In New York, ICE Ramping Up Enforcement Actions; Activist Lawyers Getting Taxpayer Subsidy to Counter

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By Joe Guzzardi

Joe is a CAPS Senior Writing Fellow whose commentaries about California's social issues have run in newspapers throughout California and the country for nearly 30 years. Contact Joe at joeguzzardi@capsweb.org, or find him on Twitter @joeguzzardi19.

The writer's views are his own.

April 12, 2017

A three-day Immigration and Customs Enforcement removal operation in the New York area netted 31 criminal aliens from 13 nations, including a Guyanese national convicted of rape, immigration fugitives, at-large criminal aliens and illegal re-entries. Of the 31, 30 had criminal histories that include priors for rape, drug offenses, child endangerment and fraud.

ICE agents, immigration lawyers dueling.
As encouraging as the ICE news is, another New York development spells trouble ahead for immigration enforcement advocates. The Vera Institute for Justice, whose motto is “We Keep Families Together,” announced that it, along with other pro-immigrant organizations, will receive a $4 million grant to provide legal services to upstate New York aliens facing deportation. The grant, included as part of New York’s 2018 budget, will expand an existing program, the New York Family Unity Project, which began in Manhattan in 2013. Aliens whose income doesn’t exceed 200 percent of the federal poverty level and who are not otherwise represented will be provided a lawyer. Vera also claims founder status for the California Coalition for Universal Representation.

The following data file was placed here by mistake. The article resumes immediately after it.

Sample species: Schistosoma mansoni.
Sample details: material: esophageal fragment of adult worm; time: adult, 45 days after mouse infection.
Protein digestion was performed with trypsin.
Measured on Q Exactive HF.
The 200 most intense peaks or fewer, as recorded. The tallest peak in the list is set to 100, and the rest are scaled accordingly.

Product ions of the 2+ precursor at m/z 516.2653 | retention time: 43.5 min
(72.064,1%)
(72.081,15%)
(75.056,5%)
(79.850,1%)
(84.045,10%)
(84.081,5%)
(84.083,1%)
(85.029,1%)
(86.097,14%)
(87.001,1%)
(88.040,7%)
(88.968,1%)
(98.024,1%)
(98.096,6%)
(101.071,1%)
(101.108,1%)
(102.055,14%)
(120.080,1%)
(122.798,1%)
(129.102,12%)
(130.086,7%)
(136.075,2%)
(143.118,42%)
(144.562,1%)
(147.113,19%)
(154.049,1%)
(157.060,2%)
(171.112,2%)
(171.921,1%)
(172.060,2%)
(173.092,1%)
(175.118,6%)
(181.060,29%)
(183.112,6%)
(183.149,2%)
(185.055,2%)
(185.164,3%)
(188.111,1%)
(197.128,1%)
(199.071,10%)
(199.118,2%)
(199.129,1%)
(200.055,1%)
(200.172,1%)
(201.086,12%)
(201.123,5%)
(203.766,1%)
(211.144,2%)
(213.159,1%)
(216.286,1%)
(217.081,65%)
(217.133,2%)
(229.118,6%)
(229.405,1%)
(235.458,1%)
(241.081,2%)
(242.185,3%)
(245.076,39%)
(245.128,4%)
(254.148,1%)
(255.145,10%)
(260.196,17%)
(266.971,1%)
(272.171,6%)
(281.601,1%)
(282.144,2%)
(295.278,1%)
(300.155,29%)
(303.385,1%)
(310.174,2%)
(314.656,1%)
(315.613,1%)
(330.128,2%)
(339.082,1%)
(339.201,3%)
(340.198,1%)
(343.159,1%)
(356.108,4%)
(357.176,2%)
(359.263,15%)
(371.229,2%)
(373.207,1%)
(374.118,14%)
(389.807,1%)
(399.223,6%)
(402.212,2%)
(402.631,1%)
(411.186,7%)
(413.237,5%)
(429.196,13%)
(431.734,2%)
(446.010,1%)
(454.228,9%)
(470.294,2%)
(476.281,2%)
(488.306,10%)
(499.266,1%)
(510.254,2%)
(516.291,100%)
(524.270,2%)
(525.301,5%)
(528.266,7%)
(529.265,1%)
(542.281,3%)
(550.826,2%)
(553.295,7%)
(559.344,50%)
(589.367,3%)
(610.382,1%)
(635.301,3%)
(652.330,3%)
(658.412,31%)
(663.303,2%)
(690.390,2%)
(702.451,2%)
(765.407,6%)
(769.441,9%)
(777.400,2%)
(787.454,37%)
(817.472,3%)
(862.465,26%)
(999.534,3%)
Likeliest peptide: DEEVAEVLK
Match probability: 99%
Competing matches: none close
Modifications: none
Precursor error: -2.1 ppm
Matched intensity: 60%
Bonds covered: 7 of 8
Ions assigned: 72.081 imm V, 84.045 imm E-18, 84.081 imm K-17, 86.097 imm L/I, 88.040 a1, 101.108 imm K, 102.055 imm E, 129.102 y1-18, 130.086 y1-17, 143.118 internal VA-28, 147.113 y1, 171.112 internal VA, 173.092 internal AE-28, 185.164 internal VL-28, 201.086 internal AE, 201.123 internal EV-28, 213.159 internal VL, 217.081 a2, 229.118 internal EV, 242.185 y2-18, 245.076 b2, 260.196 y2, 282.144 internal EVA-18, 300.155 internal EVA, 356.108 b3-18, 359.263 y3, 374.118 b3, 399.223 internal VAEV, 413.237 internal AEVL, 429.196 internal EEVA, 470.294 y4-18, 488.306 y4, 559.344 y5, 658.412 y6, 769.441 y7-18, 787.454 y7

Coming as no surprise to veteran immigration enforcement advocates, Vera insists that despite taking a $4 million bite out of New York taxpayers’ pockets, providing free legal services to illegal immigrants is a money-saver. Stop me if you’ve heard this argument, posted on the Vera website, from other advocacy groups: “Providing legal counsel decreases detention time for immigrants and increases court effectiveness, thus saving taxpayer dollars and maximizing due process. In turn, helping families stay together increases their social and economic stability, thereby reducing long-term financial cost on state and city services.”

Much like California which puts spending on illegal immigrant entitlements ahead of infrastructure upgrades or citizens’ needs, New York could better allocate its $4 million windfall. New York’s Department of Environmental Conservation Commissioner Basil Seggos said the total needed over two decades to keep safe drinking water flowing and wastewater properly treated is near $80 billion. Governor Andrew Cuomo proposed a paltry $2 billion in the current budget. The state’s schools are in better fiscal shape, but not much.

Taxpayer money spent in New York and California to defend deportable, often convicted felons speaks to the importance of continued rigorous enforcement. Had such determination to enforce immigration law been in place during the Clinton, Bush and Obama administrations, New York and California wouldn’t be in such dire straits, and taxpayers on both coasts wouldn’t be on the hook to the extent that they are.
 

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